New Biotech Start-Up Company Developing Cellular Immunotherapies Launches In Adelaide

Carina Biotech, a new biotechnology start-up company developing cellular immunotherapies, particularly for the treatment of childhood cancers, has launched in Adelaide.

Carina Biotech was spun out of the Cooperative Research Centre for Cell Therapy Manufacturing (‘CTM CRC’) to develop a suite of cellular immunotherapy technologies.

Carina’s work will initially focus on developing technologies involving Chimeric Antigen Receptor T-cells (‘CAR T-cells’), which have shown unprecedented results in clinical trials against leukaemia.

CAR T-cell technology harnesses the killing capacity of a patient’s own immune system and involves engineering a patient’s immune cells (T-cells) to attack cancer. The engineered T-cells are then grown in the lab before being infused back into the patient to find and destroy cancer cells.

“CAR T-cell therapy is yielding stunning results in US-based clinical trials for leukaemia. At the moment, in several clinical trials, over 90% of leukaemia patients are seeing their leukaemia go into complete remission after CAR T-cell treatment,” said Dr Justin Coombs, Managing Director of Carina Biotech.

Dr Coombs highlighted what Carina Biotech hopes to achieve:

“At Carina we plan to commercialise a suite of CTM CRC technologies around producing, growing and delivering T-cells that we will hope will help improve the affordability and accessibility of T-cell immunotherapies.”

“In addition, CAR T-cells can only kill a cancer cell when they have a suitable target on the cancer cell that they can “lock on” to. The target for leukaemia is well known, but the next frontier for CAR T-cells is identifying suitable targets on other cancers. At Carina, we have started work on a new CAR T-cell that we hope might target and kill a range of cancers and not just leukaemia”.

The research underpinning Carina Biotech comes out of the immunotherapy research theme at the Cooperative Research Centre for Cell Therapy Manufacturing.

“For the CRC, this is an exciting development within a relative short time frame, and reflects our passion, dedication and commitment to making cell therapies more affordable and accessible. Carina will advance the immunotherapy-based technologies being developed within the CRC and take them to the market, ensuring they are fast-tracked to the clinic and ultimately, to patients.” Said Dr Sherry Kothari, Managing Director of the CRC.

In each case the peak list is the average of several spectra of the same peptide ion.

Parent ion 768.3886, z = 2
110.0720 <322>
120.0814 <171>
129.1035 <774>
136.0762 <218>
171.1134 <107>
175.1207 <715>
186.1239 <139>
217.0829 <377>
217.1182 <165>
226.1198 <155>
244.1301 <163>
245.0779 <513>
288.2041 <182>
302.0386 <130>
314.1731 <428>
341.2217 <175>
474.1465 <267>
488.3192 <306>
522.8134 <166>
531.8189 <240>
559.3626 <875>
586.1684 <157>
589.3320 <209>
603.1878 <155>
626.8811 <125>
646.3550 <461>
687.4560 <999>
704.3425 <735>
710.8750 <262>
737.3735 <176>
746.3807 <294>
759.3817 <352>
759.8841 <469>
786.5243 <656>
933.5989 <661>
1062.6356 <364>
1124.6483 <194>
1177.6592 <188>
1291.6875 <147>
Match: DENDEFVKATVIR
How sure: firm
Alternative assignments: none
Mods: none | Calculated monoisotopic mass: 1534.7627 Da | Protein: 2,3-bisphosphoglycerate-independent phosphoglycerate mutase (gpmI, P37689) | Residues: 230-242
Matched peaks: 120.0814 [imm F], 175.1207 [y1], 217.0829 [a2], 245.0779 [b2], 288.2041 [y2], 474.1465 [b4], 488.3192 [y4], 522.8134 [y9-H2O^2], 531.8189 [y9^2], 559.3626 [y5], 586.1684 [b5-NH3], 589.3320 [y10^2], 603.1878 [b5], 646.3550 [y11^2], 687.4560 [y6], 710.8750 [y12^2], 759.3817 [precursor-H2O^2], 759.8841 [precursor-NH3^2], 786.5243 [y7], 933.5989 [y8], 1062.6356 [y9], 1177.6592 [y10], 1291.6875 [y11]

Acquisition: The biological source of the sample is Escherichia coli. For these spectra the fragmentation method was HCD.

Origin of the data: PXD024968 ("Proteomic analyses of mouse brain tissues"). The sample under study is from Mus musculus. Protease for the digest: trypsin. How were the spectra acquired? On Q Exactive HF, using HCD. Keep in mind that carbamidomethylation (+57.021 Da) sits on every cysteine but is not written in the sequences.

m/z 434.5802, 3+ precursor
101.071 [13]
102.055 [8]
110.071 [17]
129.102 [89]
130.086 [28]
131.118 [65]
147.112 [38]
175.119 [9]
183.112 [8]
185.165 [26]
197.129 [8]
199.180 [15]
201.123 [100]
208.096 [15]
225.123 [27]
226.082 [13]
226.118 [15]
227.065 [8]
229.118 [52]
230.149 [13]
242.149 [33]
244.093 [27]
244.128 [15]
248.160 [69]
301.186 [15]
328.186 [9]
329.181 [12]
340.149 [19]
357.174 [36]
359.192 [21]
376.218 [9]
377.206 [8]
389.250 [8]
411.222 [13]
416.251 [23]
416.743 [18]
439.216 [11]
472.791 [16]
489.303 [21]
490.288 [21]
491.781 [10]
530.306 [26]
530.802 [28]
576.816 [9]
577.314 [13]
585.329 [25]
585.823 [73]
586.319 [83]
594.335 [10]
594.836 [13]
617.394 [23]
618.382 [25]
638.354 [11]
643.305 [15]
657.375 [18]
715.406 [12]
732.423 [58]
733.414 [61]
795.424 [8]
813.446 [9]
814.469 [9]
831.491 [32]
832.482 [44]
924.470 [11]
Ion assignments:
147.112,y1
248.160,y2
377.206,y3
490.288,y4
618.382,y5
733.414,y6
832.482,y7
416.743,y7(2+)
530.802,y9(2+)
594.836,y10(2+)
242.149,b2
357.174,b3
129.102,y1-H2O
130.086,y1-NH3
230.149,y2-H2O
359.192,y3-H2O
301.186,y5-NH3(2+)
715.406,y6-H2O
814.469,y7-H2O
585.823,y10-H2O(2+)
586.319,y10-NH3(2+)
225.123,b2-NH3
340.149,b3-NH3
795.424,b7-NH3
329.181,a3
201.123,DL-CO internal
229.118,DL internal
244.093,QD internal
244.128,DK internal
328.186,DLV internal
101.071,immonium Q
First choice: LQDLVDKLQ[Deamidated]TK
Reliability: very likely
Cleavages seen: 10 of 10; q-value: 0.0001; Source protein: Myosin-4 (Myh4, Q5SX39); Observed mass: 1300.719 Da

In addition, Carina’s launch has also been supported by TechInSA (formerly BioSA) and the Women’s and Children’s Hospital, where much of the CRC immunotherapy research is happening. The Women’s and Children’s Hospital welcomes the possibilities presented by cell therapy and is excited to be part of a major push to investigate how powerful cells in the human immune system can be used to potentially reverse autoimmune diseases and also destroy cancer cells more directly and with fewer side effects.

“TechInSA’s remit is to maximise the outputs of research commercialisation here in South Australia. The launch of Carina is testament to the excellent research and development capacity in this field within the State,” said Dr Meera Verma, Acting Chief Executive, TechInSA. “We are thrilled to have been involved, from an early stage, in a project that has such important potential therapeutic and commercial outcomes as this.”

Mr Sam Tolley, CEO of the Women’s and Children’s Hospital Foundation, said that the launch of Carina was not only great news for cancer research, but also for South Australia.

“With around 50 children diagnosed with cancer every year in SA, this research and technology has the potential to change many lives – potentially even on a global scale. The future of our health relies upon quality research, so the more progress we can make in this area now, the better treatments families will have access to,” said Mr Tolley.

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